Thursday, March 26, 2009


Virtualisation is the creation of virtual instances of computers or operating systems on a single physical machine. These virtual instances are commonly known as Virtual Machines or “VMs”. Virtual Machines share the resources of that single computer across multiple environments. Different virtual machines can run different operating systems and multiple applications on the same physical computer.

How Does Virtualization Work
  • Virtualization uses software called a hypervisor such as VMware ESX Server or Microsoft Hyper-V to “virtualize” the hardware resources of an x86-based computer—including the CPU, RAM, hard disk and network controller—to create a fully functional virtual machine that can run its own operating system and applications just like a “real”, physical computer.
  • Each virtual machine contains a complete system(BIOS, CPU, RAM, Hard Disks, Network Cards) eliminating potential conflicts.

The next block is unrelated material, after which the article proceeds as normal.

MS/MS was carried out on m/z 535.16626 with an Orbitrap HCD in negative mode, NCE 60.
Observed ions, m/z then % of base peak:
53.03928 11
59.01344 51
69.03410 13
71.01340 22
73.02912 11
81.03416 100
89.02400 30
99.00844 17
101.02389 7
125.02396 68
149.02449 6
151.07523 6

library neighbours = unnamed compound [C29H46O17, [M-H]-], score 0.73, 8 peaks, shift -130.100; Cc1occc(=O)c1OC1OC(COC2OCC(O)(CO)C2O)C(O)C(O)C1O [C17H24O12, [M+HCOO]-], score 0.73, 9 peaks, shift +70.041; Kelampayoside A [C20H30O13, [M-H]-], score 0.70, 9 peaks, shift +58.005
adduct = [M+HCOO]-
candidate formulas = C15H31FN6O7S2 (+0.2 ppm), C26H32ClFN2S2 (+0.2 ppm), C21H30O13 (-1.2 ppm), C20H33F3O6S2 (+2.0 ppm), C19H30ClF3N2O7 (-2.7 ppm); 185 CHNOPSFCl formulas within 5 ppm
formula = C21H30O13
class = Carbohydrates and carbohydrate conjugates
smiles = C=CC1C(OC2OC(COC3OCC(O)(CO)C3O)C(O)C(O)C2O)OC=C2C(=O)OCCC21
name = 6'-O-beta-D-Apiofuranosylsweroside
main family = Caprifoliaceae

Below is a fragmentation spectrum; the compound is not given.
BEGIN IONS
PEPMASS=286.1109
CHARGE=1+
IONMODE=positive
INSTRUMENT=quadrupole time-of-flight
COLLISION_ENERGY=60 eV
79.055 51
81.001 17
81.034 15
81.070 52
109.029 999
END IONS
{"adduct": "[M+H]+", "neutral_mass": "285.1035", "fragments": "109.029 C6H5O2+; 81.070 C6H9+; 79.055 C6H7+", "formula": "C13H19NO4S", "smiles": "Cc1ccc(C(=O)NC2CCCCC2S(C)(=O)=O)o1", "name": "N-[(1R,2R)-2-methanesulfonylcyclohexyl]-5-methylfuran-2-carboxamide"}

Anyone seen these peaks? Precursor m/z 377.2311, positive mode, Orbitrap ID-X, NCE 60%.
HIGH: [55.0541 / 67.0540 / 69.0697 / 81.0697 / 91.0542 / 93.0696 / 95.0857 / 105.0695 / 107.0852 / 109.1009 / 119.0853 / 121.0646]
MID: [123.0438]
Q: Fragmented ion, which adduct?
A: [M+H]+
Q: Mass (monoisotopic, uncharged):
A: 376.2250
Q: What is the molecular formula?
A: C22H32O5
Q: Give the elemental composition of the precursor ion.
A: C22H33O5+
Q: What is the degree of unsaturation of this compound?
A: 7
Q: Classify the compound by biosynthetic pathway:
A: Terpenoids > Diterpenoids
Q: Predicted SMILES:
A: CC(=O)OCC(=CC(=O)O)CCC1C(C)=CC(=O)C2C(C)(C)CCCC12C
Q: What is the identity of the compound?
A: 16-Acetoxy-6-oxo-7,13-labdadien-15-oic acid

• Virtualization works by inserting a thin layer of software directly on the computer hardware or on a host operating system. This contains a virtual machine monitor or hypervisor that allocates hardware resources dynamically and transparently.
  • Multiple operating systems run concurrently on a single physical computer and share hardware resources with each other.
  • By encapsulating an entire machine, including CPU, memory, operating system, and network devices, a virtual machine is completely compatible with all standard x86 operating systems, applications, and device drivers.

A hypervisor is hardware virtualization software that allows multiple virtual machine to run on a single physical computer. A hypervisor is also called virtual machine monitor or "VMM".

Types of Hypervisors

There are two types of hypervisors, Hypervisor Type 1 (native, bare-metal) and Hypervisor Type 2 (hosted).

  • A Type 1 (or native, bare-metal) hypervisor is a thin layer of software that runs directly on the physical host's hardware. It manages physical resources and also the interaction between the physical hardware and virtual machines. It is also responsible for monitoring the guest operating systems inside the virtual machines. A guest operating system (such as Microsoft Windows Server 2003 or Microsoft Windows XP Professional) thus runs on another level, above the hypervisor. This is the classic implementaion of virtual architectures. Examples of type 1of hypervisors are: